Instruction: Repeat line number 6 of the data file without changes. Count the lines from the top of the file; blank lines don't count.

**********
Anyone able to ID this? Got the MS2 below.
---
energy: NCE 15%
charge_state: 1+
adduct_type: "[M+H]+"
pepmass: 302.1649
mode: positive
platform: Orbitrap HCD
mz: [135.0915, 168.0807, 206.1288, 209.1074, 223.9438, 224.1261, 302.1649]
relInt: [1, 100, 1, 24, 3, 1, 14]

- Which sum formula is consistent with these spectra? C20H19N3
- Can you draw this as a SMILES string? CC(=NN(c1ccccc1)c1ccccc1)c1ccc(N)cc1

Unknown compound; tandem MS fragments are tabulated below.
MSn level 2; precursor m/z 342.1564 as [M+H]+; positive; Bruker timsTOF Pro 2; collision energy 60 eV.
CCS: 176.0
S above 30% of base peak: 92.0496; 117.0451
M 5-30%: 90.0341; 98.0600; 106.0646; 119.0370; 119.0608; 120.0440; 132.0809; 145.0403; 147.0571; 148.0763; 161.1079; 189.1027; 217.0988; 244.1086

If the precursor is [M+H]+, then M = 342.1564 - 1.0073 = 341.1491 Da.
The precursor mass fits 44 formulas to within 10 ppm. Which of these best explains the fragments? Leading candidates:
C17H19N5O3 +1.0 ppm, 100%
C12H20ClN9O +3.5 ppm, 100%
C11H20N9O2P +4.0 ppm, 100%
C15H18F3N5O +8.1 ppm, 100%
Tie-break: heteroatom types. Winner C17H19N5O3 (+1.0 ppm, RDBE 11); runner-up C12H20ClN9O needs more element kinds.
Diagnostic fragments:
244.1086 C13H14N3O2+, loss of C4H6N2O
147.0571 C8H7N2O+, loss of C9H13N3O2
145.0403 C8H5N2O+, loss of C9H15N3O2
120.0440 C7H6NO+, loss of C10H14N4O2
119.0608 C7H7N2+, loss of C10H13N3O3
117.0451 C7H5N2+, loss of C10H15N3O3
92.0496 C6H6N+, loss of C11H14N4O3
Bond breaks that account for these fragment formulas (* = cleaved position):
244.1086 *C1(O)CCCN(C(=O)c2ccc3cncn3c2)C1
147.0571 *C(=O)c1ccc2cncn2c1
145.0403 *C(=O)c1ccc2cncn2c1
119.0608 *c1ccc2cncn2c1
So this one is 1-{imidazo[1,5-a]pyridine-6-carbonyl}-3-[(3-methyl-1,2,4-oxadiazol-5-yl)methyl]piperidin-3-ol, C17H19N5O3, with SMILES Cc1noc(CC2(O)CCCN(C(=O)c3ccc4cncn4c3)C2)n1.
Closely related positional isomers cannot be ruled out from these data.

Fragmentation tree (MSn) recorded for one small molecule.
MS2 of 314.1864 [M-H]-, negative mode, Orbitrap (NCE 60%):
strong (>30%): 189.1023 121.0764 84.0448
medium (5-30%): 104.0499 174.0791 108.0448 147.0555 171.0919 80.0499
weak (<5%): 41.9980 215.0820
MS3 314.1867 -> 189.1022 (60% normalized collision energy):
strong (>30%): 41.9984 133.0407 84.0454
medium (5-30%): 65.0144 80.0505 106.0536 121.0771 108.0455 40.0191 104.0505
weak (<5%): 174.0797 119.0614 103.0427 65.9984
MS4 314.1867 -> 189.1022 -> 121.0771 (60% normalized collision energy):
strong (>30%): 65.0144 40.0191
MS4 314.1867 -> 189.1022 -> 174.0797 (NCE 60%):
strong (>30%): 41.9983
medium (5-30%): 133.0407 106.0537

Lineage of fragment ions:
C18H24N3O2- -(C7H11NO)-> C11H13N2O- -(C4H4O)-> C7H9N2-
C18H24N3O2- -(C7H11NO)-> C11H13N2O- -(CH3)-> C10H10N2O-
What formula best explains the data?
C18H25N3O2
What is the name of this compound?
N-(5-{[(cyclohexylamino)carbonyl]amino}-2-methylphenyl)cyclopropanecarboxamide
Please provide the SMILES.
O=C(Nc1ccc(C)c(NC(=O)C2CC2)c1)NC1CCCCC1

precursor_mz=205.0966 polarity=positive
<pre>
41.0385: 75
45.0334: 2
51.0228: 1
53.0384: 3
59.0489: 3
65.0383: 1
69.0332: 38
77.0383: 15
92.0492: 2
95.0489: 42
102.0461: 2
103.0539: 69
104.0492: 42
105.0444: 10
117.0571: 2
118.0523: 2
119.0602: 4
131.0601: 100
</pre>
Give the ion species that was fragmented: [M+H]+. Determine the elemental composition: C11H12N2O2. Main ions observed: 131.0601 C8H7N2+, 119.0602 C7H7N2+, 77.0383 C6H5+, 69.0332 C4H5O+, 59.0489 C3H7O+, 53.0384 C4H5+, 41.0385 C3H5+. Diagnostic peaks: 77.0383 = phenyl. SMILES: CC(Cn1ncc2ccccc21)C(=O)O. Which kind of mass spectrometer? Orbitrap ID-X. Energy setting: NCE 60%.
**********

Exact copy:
pepmass: 302.1649